Nov. 10, 2016 — Gov. Nathan Deal has appointed Charlie Bethel, a former floor leader of his in the Senate, to the Georgia Court of Appeals. Bethel was among 79 lawyers nominated for the job. The appointment, coming one day after he was re-elected to a fourth term, will necessitate a special election to fill Bethel’s seat in the Senate.
Bethel’s campaign paid The Sassafras Group, a consulting firm founded by Deal’s daughter-in-law Denise Deal, $3,100 for fund-raising in May 2016.
#Pumpkingate played out again in a Dawson County courtroom today. But with no immediate resolution, Nydia Tisdale still is not #free.
Dec. 9, 2014 — A complaint against a political committee supporting Gov. Nathan Deal may be dismissed without investigation tomorrow by the state ethics commission. An attorney for Real PAC, founded by two longtime friends of Deal’s, contends it didn’t have to file financial disclosures for the $970,000 it raised and spent in Georgia, nor did it have to operate independently of the governor’s re-election committee.
A review of campaign filings and other public documents, however, suggests the issue is not so clear-cut.
Oct. 22, 2014 — Ethics complaints against Gov. Nathan Deal were officially resolved in 2012, when he paid $3,350 in administrative fees for filing defective campaign and personal finance disclosures. But a review of the state ethics commission’s files shows the investigation leading to that settlement was never really completed. Staffers abandoned inquiries into tens of thousands of dollars spent on air travel and credit card charges, and questioned no one but lawyers for the campaign accused of wrongdoing. Rather than ensuring transparency in a state with a legacy of graft and corruption, the ethics commission settled for the easy answers, and sometimes none at all. Read the full story.
Nov. 13, 2013 — Today, Georgia’s beleaguered Campaign Finance Commission decides just how badly it wants to learn about itself and its 2012 ethics settlement with Gov. Nathan Deal. On the table when the commission meets at 9:30 a.m.: A motion to formally ask State Auditor Greg Griffin to conduct a performance audit of the agency. Then the question will be: Should the commission do more to address allegations that Deal’s office dictated the outcome of an investigation into his 2010 campaign finances? “I’m certainly not taking anything off the table,” chair Kevin Abernethy said.
Oct. 22, 2013 — State Auditor Greg Griffin, rather than the attorney general’s office, will try to sort out charges that a 2012 ethics investigation of Gov. Nathan Deal was compromised. Griffin agreed to investigate allegations that the director of the state ethics commission, after talks with key staffers in Deal’s office, ordered the case closed with a minimal penalty. The commission, which announced Griffin’s role late today, had voted last month to ask Attorney General Sam Olens to name a special assistant to review its handling of the case.
Olens, as it happened, had been mentioned
as one possible factor in Deal’s resolve to settle the case in 2012 rather than let it reach a public hearing. A commission attorney has testified she was told that the governor didn’t want Olens, a potential rival in the 2014 governor’s race, to play any role in the proceedings.
Over at Fox 5, Dale Russell reported Wednesday night on an allegation that politics is behind a push to reopen an ethics investigation of U.S. Senate candidate Karen Handel. The state ethics commission settled three complaints against Handel in April with dismissals and her payment of a $75 late filing fee. Now, Russell reports, ethics […]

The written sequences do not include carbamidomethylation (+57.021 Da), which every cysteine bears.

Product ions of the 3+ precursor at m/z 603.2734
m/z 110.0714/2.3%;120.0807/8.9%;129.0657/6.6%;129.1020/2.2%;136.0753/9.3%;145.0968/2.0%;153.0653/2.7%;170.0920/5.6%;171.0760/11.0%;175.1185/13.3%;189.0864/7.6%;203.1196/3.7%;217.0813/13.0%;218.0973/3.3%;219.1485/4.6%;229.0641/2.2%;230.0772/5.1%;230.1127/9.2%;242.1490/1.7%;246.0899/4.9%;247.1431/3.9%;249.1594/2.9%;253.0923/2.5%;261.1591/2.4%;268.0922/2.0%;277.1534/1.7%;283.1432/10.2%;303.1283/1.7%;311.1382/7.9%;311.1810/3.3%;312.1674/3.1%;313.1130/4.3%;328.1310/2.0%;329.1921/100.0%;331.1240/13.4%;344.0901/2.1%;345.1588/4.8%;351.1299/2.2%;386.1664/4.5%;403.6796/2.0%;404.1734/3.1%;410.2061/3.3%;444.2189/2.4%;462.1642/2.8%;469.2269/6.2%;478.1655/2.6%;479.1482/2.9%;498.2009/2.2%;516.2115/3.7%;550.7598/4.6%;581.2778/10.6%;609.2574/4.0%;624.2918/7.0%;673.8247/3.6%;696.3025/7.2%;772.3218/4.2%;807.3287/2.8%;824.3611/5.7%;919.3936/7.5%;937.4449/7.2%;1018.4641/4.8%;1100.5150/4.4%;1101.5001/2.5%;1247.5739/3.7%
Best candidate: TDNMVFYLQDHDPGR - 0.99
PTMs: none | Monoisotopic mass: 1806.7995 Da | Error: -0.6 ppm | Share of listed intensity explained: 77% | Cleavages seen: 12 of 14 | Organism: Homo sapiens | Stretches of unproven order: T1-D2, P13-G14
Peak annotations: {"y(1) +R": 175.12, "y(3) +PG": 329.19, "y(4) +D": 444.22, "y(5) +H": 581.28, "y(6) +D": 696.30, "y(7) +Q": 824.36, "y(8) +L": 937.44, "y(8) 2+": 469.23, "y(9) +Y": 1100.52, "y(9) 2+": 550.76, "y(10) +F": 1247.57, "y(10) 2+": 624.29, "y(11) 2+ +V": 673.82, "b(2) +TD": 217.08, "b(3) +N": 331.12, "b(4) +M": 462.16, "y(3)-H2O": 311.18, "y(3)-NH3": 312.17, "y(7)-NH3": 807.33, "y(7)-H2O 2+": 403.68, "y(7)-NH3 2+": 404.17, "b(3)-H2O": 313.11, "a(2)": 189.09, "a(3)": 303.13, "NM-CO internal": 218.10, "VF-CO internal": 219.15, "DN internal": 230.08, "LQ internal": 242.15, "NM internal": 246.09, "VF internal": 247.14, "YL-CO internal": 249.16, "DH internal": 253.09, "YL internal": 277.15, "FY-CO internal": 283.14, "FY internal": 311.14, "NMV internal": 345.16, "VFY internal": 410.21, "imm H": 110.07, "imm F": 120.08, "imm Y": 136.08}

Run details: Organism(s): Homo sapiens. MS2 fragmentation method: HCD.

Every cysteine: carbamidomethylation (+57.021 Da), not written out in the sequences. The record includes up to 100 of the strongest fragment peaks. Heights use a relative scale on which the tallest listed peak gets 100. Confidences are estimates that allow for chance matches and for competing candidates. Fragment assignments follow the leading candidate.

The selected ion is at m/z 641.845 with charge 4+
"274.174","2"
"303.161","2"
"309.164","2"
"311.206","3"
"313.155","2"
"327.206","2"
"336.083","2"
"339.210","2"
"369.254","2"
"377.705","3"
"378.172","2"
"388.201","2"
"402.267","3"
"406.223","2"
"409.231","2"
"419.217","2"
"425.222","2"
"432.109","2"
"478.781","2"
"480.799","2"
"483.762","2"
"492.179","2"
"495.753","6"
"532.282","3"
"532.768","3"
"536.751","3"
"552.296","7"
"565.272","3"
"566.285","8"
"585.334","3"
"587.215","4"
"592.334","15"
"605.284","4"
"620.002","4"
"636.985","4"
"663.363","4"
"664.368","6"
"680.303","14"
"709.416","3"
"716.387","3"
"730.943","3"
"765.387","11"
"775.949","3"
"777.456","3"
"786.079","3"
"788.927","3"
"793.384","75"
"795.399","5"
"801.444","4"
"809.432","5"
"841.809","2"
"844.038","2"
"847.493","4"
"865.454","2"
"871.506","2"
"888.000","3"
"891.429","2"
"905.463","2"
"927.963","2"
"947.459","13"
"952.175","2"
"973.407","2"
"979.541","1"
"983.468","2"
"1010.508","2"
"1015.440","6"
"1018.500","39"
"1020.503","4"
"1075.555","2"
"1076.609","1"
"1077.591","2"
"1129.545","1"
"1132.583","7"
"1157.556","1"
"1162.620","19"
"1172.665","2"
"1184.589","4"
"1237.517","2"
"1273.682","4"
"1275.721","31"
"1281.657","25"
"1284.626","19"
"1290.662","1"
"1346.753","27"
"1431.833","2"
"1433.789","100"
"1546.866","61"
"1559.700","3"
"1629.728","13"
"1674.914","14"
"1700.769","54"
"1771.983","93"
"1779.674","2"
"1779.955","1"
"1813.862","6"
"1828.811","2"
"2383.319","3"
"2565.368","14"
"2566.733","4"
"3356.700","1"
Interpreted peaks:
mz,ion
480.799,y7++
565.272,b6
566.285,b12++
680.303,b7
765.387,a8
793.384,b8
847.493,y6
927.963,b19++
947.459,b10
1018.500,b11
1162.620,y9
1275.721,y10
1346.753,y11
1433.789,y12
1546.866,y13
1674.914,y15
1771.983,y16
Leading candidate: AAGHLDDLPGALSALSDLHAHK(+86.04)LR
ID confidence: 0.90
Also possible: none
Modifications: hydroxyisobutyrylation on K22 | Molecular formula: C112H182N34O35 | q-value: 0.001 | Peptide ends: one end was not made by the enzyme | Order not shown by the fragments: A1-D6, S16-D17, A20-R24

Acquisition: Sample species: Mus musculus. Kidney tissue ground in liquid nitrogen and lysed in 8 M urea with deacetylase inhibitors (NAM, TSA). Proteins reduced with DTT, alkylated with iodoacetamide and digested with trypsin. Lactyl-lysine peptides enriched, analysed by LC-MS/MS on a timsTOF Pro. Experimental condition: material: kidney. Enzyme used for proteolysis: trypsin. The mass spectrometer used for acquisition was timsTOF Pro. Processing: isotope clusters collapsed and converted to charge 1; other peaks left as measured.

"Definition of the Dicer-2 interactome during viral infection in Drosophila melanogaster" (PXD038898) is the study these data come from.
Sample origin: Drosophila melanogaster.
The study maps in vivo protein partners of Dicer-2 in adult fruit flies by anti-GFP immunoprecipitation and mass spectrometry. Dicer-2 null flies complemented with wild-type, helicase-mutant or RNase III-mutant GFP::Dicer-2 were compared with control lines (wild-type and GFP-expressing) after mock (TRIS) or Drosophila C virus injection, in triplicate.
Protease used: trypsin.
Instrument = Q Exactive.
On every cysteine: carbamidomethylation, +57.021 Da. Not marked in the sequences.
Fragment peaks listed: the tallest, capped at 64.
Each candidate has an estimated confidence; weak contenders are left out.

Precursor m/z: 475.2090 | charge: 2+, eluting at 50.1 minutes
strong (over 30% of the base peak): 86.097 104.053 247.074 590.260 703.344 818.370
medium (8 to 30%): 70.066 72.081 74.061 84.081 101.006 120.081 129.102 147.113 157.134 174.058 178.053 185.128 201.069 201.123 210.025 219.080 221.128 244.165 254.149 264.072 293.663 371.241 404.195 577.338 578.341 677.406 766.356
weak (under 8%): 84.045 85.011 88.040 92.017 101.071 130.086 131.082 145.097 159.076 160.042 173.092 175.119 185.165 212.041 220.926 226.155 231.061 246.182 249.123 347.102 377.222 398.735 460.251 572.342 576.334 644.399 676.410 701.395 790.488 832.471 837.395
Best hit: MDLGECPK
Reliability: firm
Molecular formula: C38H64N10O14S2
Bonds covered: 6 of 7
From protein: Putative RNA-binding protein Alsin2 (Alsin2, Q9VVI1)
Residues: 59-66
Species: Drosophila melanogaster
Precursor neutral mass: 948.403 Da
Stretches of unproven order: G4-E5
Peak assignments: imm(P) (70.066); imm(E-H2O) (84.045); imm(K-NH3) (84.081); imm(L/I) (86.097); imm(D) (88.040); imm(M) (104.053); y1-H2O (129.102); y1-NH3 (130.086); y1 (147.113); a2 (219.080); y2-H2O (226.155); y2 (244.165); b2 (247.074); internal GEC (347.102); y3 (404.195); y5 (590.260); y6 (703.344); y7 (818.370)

Nov. 16, 2012 — George Anderson won his fight today over liability for Gov. Nathan Deal’s legal fees. But he says he’s finished nonetheless after a quarter-century of haranguing politicians across Georgia for perceived ethical lapses. “I can’t handle the stress anymore,” he said. “It affects my body too much.”
Oct. 28, 2012 — Former House Speaker Glenn Richardson has raised more than $32,000 for his campaign for the state Senate. Disclosures filed this morning show his top donors include former Speaker Pro Tem Mark Burkhalter, former Mercer University president Kirby Godsey and the Hospital Corporation of America. Several former House colleagues also chipped in. (UPDATE: Ex-Rep. Bill Hembree, one of Richardson’s opponents, raised nearly four times as much — $126,875 — plus a $10,000 personal loan.)
Paul Broun’s conflicting accounts of more than $300,000 in loans to his election campaign make him one of the most corrupt members of Congress, a Washington activist group says.
For a decade, infighting, vitriol and litigation has been business as usual at Georgia’s state ethics commission. Three executive directors have resigned or been fired since 2006. Two other employees collected $405,000 in damages for allegedly wrongful termination. Lawmakers stripped the agency of 40 percent of its funding, its power to make new rules, even its name. Much of this has come to pass, critics say, because the commission answers to the very politicians it’s supposed to regulate and investigate. Legislative leaders set its budget, control its powers and, along with the governor, decide who its five members will be. It’s time, former ethics chief Teddy Lee says, for a truly independent commission. “It’s got to be set up in a way that it can’t be manipulated,” says Lee, “by people who have no desire to be overseen or second-guessed.”
July 23, 2012 — Gov. Nathan Deal has agreed to pay $3,350 in “administrative fees” after state investigators found dozens of minor violations in his 2010 campaign finance disclosures. In one consent order accepted this morning, Deal acknowledged 53 violations in reports on individual disclosures, which are considered “technical defects” under Georgia law. Generally, examples of technical defects include omitting a donor’s employer or full address or the purpose of an expenditure.